Tunicates…simple animals with terrific structure

Aug 27, 2017

Taxonomy of species is particularly complex. Many of us know the animal kingdom as divided simply into vertebrates and invertebrates. Phylum Chordata included vertebrates, or those organisms with a backbone or vertebral column, encasing a spinal or nerve cord.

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Bluebell tunicates at Toon Town, Roatán, Honduras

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The Bluebell Tunicate (Clavelina puertosecensis) is a compound tunicate

However, the Subphylum Urochordata, includes strangely shaped animals called tunicates, which do not have backbones but once exhibited characteristics of Phylum Chordata at some point in their life cycle. Tunicates are often overlooked, given their tiny size or mistaken identity for sponges (Phylum Porifera) but they have a fascinating anatomy.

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At less than an inch, this colonial Painted Tunicate (Clavelina picta) in Belize, has purple siphon rims, with visible gill nets for food and oxygen extraction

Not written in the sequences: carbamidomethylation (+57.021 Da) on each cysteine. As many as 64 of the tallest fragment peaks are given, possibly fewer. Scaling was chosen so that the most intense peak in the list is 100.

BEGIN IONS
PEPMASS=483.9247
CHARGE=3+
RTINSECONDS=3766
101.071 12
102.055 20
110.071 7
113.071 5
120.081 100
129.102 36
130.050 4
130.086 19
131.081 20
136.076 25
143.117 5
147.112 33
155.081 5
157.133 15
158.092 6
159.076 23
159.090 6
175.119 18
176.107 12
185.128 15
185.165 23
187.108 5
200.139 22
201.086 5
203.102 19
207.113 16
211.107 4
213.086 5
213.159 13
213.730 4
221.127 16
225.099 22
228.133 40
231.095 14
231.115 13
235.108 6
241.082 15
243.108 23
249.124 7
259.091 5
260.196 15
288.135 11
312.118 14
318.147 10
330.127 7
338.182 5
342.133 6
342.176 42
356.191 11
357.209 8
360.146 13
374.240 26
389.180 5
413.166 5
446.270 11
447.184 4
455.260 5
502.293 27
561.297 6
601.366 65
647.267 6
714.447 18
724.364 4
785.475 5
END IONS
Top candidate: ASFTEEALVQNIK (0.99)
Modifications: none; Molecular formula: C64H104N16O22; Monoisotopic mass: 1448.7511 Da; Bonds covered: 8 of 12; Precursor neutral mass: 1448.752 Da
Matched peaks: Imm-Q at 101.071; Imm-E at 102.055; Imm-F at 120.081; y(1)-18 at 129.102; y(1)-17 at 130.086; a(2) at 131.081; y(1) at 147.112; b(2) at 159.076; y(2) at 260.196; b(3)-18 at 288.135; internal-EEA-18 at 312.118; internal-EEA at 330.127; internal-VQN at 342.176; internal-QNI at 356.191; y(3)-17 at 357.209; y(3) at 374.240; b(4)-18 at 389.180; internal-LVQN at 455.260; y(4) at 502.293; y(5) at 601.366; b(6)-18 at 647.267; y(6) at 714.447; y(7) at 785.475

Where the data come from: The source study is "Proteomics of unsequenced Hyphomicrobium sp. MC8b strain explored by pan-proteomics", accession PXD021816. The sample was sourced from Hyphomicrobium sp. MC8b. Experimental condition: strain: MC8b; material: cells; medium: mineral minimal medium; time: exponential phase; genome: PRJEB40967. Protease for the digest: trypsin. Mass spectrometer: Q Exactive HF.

Solitary, blue tunicate in Costa Rica, Rhopalaea birkelandi, cup coral, Solomon Baksh, Blue magazine

Rhopalaea birkelandi is a solitary, blue tunicate in Costa Rica

There are stationary (attached to a substrate) tunicates and pelagic (free swimming in open water) tunicates. All tunicates have a cellulose tunic covering the body, hence their name. With a similar appearance to sponges (though much smaller), tunicates also have incurrent and excurrent siphons, functioning in water intake for oxygen extraction and outflow, respectively.

Class Ascidiacea includes stationary tunicates, comprising solitary (also called simple ascidians) or colonial/compound types. Many compound tunicates are extremely colorful and are found at various depths, in bulbous, often translucent clusters, joined at one base or sharing a common tunic.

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